Pestle Rock

by Steven Behling


Remember that Hot Cakes post from a couple weeks back?  Well, before we drowned our post-marathon sorrows in molten chocolate cake, my friend Brett and I limped (ok, I was the only one limping) over to Pestle Rock in the Ballard neighborhood of Seattle.  Brett spent two years in Thailand providing community service and teaching religious principles to those who were interested in learning more about Mormonism.  Naturally, I wanted to find a place where he could experience some of the flavors of "home" that might be tougher to find in a more mainstream (i.e., Americanized) restaurant.  

On the first pass of the menu, Brett selected the neua nam tok (Thai for "waterfall"), composed of certified Piedmontese (an Italian breed of cattle) tender petite beef marinated in tamarind, tart lime juice, fish sauce, and chili powder, grilled with red onion and toasted rice powder.  This incredibly flavorful, protein-packed dish was served over a fresh salad of greens, cilantro, and mint, making for a very fresh start to the evening.  See below for my efforts at obtaining clarification regarding which nam tok we ordered that night:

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"THEY HAVE KHAO SOI!" exclaimed Brett upon further examination of the menu.  He went on to explain that this was one of, if not his favorite dish from his time in Thailand, and that he'd never seen it on a menu since his return to the U.S. over a decade ago.  Brett then reminded me of that one time where he invited me over to his house many Decembers ago so we could "cook something Thai," and how I politely ate the entire bowl even though he and his wife, Janeen, refused to consume any more after their first bite.  "We were trying to make khao soi that night," he assures me.  Well, I can't remember what we ate that cold winter's night, but let me tell you something...I'll remember this khao soi.  Typically served in Northern Thailand, this creamy coconut curry dish includes both soft and deep fried egg noodles, tender chicken, pickled mustard greens, sliced red and green onions, and cilantro.  Whoa.  Brett and Janeen, let's try again next December.  I'm suddenly feeling more confident.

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Later that evening, after our tasty Thai and molten Hot Cakes, Brett expressed his commitment to return next year for the 2015 Seattle Rock 'n' Roll Marathon. Only he knows whether he's doing it for friendship or food.  Hey, why can't it be both?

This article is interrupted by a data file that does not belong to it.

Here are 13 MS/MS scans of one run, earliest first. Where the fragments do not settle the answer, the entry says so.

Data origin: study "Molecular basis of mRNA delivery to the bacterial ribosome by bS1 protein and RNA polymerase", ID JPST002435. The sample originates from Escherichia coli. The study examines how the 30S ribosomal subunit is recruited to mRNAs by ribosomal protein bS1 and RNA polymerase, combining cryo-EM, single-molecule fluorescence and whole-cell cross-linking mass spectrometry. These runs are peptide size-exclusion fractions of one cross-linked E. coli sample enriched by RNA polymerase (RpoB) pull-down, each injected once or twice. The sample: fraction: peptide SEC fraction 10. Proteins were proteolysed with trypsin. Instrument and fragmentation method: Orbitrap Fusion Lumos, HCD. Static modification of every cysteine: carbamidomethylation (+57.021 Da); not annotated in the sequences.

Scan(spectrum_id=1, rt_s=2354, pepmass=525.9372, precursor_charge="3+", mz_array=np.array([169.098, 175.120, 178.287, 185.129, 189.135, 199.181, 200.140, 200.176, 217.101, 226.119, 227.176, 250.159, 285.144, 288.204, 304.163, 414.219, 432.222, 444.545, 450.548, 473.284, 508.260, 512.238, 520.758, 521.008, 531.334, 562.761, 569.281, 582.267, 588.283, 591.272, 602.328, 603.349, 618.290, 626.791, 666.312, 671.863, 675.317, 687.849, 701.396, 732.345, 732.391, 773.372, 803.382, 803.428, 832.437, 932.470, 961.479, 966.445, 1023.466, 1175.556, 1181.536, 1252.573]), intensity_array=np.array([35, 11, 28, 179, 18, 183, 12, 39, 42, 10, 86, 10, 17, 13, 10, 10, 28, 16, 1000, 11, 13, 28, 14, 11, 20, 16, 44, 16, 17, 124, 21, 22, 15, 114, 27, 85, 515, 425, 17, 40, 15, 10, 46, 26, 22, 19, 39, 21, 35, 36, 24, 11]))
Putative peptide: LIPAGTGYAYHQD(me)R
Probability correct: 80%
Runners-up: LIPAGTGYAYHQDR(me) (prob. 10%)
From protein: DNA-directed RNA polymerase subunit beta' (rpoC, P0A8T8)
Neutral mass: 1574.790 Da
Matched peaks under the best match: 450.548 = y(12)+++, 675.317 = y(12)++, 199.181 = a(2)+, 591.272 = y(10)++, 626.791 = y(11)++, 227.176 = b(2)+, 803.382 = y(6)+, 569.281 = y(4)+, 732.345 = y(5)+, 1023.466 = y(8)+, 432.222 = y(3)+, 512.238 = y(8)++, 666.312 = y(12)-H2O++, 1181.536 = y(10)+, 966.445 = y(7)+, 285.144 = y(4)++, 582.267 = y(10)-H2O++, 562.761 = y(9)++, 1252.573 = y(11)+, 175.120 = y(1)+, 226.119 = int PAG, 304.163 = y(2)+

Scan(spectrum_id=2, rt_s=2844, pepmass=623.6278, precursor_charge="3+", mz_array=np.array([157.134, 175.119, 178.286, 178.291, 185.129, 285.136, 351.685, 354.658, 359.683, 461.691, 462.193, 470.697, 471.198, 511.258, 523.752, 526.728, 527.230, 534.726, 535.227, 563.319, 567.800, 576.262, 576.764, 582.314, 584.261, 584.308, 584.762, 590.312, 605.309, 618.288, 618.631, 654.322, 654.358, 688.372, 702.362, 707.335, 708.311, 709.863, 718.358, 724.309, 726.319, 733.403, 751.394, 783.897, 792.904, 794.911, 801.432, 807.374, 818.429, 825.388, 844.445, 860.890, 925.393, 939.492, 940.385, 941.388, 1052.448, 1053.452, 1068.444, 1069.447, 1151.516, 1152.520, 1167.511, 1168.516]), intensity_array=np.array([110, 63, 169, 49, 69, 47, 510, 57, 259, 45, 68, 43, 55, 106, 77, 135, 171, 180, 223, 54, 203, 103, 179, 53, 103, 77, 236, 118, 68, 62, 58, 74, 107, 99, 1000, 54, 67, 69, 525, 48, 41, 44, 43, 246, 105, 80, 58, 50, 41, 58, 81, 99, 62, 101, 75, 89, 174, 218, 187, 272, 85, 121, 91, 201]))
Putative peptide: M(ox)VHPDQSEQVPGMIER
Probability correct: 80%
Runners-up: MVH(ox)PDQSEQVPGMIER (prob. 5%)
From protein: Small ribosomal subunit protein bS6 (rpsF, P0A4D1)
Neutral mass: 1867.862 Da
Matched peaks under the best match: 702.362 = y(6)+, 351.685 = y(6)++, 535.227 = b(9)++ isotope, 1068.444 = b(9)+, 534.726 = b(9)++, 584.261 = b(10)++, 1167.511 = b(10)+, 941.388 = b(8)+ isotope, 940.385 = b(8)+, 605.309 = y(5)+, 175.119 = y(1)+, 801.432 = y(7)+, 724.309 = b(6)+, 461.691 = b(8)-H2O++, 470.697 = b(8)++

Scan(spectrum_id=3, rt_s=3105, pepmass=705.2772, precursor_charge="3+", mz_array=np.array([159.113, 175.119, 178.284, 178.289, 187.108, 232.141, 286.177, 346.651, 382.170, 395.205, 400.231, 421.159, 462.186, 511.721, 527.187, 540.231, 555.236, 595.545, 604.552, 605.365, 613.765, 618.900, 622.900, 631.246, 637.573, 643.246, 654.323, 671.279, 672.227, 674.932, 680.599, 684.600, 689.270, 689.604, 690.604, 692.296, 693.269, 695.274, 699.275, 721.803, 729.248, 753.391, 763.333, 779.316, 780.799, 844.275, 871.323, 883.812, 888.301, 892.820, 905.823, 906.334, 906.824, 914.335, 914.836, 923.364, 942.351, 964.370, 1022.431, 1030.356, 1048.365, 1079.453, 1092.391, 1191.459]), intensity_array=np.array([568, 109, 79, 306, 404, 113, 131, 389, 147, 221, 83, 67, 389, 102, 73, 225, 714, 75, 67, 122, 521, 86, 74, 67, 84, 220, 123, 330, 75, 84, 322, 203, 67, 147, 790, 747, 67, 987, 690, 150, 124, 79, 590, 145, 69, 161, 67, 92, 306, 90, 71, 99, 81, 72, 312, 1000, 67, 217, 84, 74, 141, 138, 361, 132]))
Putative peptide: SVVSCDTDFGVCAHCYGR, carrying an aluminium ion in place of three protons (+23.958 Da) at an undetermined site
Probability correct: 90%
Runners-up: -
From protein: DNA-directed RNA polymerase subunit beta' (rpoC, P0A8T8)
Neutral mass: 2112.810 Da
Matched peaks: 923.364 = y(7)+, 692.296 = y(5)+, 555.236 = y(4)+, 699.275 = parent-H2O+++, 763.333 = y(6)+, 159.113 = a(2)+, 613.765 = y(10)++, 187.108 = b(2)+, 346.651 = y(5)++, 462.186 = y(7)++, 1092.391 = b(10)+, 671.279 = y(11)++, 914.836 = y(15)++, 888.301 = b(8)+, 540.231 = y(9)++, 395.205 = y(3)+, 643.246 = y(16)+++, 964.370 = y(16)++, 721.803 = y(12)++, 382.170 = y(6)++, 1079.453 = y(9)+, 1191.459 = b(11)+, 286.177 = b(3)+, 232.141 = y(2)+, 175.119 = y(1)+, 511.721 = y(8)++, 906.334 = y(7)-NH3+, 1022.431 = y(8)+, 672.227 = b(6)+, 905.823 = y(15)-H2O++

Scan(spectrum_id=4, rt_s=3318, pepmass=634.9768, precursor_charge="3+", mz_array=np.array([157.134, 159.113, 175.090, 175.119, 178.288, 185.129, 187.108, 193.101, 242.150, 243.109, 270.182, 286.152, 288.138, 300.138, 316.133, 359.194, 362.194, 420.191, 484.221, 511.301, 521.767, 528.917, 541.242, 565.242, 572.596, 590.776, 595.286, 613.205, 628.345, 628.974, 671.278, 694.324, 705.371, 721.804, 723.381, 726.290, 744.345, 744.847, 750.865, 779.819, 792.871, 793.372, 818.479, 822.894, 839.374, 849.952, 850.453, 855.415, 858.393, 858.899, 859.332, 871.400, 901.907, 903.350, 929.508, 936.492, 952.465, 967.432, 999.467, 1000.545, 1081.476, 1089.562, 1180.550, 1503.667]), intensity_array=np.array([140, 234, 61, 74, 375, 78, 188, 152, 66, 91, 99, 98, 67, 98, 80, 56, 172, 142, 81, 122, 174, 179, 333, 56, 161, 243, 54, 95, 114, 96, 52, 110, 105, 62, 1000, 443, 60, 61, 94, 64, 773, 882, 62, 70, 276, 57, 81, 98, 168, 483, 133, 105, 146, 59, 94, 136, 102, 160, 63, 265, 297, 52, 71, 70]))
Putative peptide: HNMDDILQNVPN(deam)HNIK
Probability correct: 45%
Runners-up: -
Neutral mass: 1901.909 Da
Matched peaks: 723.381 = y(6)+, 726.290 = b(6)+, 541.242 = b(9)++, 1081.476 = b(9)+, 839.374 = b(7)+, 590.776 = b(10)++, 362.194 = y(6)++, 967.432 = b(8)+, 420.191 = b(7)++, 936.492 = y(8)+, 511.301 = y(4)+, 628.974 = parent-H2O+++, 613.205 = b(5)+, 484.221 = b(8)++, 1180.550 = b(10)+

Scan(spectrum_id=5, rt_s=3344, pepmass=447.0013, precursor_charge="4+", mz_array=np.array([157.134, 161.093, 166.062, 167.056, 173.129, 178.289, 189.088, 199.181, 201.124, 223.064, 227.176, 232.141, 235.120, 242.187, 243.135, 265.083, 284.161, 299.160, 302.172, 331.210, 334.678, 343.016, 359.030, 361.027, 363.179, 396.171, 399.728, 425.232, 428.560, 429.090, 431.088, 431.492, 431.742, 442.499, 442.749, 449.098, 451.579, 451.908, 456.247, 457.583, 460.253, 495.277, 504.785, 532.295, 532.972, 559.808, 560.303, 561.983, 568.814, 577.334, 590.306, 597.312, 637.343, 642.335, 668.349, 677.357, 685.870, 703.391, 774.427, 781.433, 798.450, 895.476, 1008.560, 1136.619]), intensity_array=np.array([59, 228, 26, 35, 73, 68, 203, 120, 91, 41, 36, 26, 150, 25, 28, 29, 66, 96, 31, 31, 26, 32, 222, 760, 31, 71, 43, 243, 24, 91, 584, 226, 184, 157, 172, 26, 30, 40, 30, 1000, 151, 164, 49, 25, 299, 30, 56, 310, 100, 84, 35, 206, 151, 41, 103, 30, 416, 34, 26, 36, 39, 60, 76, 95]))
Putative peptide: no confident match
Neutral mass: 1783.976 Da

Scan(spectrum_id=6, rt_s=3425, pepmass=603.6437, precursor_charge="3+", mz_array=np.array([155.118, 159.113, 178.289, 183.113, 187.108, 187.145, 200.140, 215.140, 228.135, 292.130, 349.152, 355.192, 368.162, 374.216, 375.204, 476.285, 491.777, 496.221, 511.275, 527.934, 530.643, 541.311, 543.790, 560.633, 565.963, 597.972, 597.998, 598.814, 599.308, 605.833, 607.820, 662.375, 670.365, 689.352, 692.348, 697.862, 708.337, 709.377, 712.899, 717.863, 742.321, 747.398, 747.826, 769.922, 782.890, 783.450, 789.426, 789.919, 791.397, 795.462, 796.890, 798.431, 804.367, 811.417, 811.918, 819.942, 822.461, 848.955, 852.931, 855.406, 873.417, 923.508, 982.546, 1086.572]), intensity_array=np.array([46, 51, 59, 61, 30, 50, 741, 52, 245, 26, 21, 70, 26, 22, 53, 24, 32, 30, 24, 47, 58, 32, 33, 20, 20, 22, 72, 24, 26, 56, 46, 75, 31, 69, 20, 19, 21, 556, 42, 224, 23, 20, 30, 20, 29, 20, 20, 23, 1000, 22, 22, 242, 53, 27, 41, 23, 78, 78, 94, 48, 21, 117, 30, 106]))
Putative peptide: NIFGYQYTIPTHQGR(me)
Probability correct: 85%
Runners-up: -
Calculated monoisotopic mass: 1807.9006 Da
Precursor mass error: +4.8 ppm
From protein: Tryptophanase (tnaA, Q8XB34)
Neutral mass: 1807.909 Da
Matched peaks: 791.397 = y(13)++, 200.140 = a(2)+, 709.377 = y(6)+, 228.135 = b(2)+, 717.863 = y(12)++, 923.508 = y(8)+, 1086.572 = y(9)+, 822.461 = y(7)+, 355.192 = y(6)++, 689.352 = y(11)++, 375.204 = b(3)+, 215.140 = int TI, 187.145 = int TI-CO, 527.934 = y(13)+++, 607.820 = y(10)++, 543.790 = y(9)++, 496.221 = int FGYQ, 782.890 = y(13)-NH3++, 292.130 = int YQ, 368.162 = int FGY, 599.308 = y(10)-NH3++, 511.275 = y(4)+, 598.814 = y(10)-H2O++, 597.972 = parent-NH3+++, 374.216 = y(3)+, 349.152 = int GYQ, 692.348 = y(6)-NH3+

Pestle Rock is located at 2305 NW Market Street in Seattle, Washington.


Dahlia Bakery

by Steven Behling


In January 2012, my friend Julia introduced me to Dahlia Bakery's egg sandwiches, a little handful of sunshine and a welcome introduction to an otherwise dreary Seattle winter's day.  Dahlia Bakery was just down the street from where I was working at the time, and I would periodically stop in for one of their splendid to-go treats.  On my 33rd birthday, I discovered some rich, dense chocolate hazelnut tarts in the bakery case that were packed with candied crushed hazelnuts, which lent a surprise crunch amidst the smooth texture of the chocolate.  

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My chocolate hazelnut tart disappeared (into my mouth) later that evening while I was standing in line for a screening of "I Am Not a Hipster" at the Seattle International Film Festival (trailer below, and it's on Netflix, so you have no excuse not to watch it right this second).  Between the tart and the film, I'd count it as a very auspicious start to my 34th year of life.  Of note, I've been by Dahlia Bakery several times since then and nary a chocolate hazelnut tart was found again.  Whether that's due to my poor timing or some parallel universe where I happened to stumble upon this delightful dessert at just the right moment, only Tom Douglas knows.  

Regardless of whether or not you live in Seattle and have access to Dahlia Bakery, you can stream Destin Cretton's stunning debut feature film "I Am Not a Hipster" from anywhere in the world.  Do it.  You know you want to.